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Eskineville Sydney – Andrew Burns Architects
Built area: 124 m2 (1,339 sq. ft.)
Photography: Brett Boardman Photography
Eskineville started life as an inner-city working class suburb. Developed in the late 19th century, many of the homes were occupied by employees of the Eveleigh Railway workshops. Others worked at the Sydenham brickworks and local tanneries. It was a time when English ‘architecture’ still dominated the Australian landscape. The resultant Victorian cottages and small rows of Victorian terraces, though fundamentally anathema to the Australian climate, dominate the suburb. Many sit on lots that are just 3.6 metres (12 ft) wide. They have a pocket handkerchief front yard and not much more at the rear. Over time the suburb became an undesirable place to live with a fierce reputation of street violence.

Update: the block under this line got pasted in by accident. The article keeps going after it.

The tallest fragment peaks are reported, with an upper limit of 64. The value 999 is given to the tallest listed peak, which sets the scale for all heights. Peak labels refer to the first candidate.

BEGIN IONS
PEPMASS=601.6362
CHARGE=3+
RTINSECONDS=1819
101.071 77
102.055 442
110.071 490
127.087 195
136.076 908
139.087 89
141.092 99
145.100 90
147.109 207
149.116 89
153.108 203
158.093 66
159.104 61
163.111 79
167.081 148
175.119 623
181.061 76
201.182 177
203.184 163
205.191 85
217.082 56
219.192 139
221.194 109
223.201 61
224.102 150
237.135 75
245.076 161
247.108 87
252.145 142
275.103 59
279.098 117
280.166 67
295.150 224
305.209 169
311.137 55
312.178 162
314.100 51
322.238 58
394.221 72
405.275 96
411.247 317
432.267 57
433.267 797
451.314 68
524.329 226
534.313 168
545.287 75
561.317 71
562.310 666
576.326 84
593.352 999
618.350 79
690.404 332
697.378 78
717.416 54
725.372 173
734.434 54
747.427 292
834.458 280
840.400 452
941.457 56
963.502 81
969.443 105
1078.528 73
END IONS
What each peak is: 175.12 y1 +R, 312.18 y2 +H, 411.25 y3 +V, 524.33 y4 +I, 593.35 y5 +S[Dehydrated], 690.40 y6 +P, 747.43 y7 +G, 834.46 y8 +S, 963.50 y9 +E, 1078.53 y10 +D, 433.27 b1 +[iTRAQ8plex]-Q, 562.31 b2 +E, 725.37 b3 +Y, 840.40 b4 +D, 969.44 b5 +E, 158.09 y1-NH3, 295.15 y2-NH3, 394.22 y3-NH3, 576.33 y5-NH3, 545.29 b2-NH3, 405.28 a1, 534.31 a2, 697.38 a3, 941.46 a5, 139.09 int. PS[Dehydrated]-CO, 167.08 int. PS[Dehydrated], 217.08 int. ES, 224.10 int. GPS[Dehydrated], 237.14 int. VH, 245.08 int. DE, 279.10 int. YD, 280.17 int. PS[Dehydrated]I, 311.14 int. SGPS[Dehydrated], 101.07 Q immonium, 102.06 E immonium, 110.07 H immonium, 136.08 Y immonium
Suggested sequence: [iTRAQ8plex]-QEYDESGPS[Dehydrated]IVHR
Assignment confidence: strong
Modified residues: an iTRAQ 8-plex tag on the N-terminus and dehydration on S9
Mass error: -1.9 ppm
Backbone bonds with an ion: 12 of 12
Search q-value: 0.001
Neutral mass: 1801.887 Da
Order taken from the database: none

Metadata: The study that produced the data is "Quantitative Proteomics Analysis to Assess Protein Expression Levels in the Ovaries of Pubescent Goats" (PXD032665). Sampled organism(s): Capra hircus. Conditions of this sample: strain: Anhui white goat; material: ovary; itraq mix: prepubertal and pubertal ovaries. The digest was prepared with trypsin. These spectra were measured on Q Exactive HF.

Post World War II, the suburb found new life as home to many Greek and Macedonian migrants and then, in the mid-1970’s gentrification started to arrived. After all, the suburb is a mere three kilometres from Sydney Central…
“Confronted with a tiny site area, this project responded by creating an impactful interior space, including a dynamic void / bridge / stair / window seat / garden combination at the centre of the dwelling. This space brings light, ventilation and a sense of the sky into the heart of the dwelling, providing a memorable quality for this much loved home.
Gardens are incorporated throughout the site, demonstrating that size need not be an obstacle in creating a memorable inner city garden.“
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